Always be conscious of risk in your approach to the Real Estate Investment Trust (Reit) sector, according to Andrew Parsons, MD of Resolution Capital Australia.
At a recent conference hosted by the SA Reit Association Parsons said key lessons to be learnt from the Australian Reit experience is that one ignores history at your own peril.
“History may not repeat itself, but it does rhyme,” he cautioned.
“Always be conscious of risk. We grew our platform in a measured way, building on our Australian operations and experience to what is a mature and stable real estate market. At the same time we accessing opportunities in new markets through relatively modest investments in smaller platforms, which can achieve scale and diversity in a measured way without undue risk,” explained Parsons.
“The maintenance of prudent risk management practices and solid financial metrics should stand us in good stead in a more volatile market globally.”
He said Resolution Capital’s conservative approach to gearing has ensured that it entered 2016 with a balance sheet which is well positioned with minimal exposure to refinancing risk in what is now a more challenging credit market.
“This positions us well to continue to fund our existing requirements and to access future opportunities,” he added.
In his view, it is good to look at yield in the sector, but to be aware of mere yield spread investing. Other factors to look at include dividend growth, currency hedging, diversification and local partnering.
As for emerging markets, he said there are certain inherent risks involved. These include high volatility, a lack of domestic savings and capital pool, a lack of mature institutions, currency controls risk and inadequate town planning.
“Ask if this is a credible means of diversification,” he suggested.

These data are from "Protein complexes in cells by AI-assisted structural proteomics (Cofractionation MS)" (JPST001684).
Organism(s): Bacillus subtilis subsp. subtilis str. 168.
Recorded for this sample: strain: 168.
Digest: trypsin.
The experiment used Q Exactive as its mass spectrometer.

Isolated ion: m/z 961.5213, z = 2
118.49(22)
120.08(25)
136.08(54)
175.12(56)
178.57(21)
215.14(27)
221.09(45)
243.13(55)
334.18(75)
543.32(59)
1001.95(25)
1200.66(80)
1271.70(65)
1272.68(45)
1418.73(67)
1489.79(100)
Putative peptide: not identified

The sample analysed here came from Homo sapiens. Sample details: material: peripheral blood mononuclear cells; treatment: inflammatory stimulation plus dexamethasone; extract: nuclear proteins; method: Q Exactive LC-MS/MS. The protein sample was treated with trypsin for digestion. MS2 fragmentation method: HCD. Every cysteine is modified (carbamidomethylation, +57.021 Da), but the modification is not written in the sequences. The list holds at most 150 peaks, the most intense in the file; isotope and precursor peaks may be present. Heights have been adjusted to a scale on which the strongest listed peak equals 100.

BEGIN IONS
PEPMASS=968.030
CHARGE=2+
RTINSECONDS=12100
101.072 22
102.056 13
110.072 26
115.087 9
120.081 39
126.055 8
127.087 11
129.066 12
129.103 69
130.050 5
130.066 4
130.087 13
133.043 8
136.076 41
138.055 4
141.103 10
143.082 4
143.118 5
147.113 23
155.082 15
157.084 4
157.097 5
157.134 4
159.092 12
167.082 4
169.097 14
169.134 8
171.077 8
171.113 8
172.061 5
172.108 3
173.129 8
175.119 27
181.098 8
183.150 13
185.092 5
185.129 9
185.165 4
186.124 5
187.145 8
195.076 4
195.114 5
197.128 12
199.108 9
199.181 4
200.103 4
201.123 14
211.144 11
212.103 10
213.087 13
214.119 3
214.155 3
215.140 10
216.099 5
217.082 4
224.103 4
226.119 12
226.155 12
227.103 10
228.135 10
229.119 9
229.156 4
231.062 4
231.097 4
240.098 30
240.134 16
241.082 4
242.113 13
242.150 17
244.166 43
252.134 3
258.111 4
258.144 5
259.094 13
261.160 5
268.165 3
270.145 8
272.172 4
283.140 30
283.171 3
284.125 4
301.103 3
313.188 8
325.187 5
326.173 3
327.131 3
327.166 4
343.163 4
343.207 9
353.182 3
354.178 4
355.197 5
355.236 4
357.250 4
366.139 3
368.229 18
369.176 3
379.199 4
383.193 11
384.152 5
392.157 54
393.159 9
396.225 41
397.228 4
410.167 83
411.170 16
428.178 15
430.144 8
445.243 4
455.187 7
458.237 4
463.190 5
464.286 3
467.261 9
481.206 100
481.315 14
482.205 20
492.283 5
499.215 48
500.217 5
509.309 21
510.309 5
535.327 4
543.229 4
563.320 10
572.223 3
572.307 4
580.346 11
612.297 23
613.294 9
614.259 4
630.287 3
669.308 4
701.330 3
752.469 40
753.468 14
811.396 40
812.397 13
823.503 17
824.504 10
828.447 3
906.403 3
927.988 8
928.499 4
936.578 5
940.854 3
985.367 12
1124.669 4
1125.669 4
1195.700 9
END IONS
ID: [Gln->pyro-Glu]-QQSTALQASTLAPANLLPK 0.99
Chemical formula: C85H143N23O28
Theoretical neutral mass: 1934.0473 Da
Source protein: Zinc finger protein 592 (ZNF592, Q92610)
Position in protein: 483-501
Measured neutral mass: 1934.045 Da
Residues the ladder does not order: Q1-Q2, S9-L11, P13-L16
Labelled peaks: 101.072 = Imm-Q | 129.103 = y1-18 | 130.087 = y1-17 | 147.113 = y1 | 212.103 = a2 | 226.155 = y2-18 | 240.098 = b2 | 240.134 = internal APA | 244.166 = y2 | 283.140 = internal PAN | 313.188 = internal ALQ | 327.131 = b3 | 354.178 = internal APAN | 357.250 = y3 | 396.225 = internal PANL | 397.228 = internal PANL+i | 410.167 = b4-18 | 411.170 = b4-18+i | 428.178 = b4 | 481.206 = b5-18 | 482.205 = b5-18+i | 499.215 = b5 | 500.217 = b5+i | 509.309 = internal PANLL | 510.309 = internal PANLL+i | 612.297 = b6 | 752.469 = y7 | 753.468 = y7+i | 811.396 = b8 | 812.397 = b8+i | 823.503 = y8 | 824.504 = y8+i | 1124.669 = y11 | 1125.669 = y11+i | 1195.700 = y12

Another factor to keep in mind in his view, is to realise that the executions risk of investing offshore is high. Also ask yourself if you are achieving effective diversification and respect fiduciary responsibility.
“Reits are relatively stable income producing long-term stores of wealth,” he said.
Keith Engel, deputy CEO of the SA Institute of Tax Practitioners, said at the conference that Reits typically distribute 95% or more of their cash flows.
In his view, challenges for the industry in the rest of Africa include little or no regulatory legislation dedicated to Reits. There are also high withholding tax charges, poor treaty networks, construction tax risks, problems with land title, heavy import and transportation charges and too many smaller markets.
Guillaume Poitrinal, ex-CEO of Unibail Radamco Europe and CEO of Woodeum, gave some insights in the European Reit industry.
Currently there are a total of 340 property companies listed in Europe with a market cap of about €188bn. Europe is, however, still underdeveloped compared to North America’s Reit sector, which has a market cap of €637bn.
The European Reit sector is, therefore, in the early stages of development with the tax regimes being relatively new, but also with the potential for consolidation to reach economies of scale.
In Poitrinal’s view, the best way to establish a successful Reit is to avoid bureaucracy and to rethink your strategy continuously. Also continuously improve your real estate products, differentiate and re-invent your customer experience, innovate and offer digital initiatives and take note of environmental concerns.
“The future belongs to Reit’s with active management, great projects and low debt,” he said.
This article first appeared on fin24.com.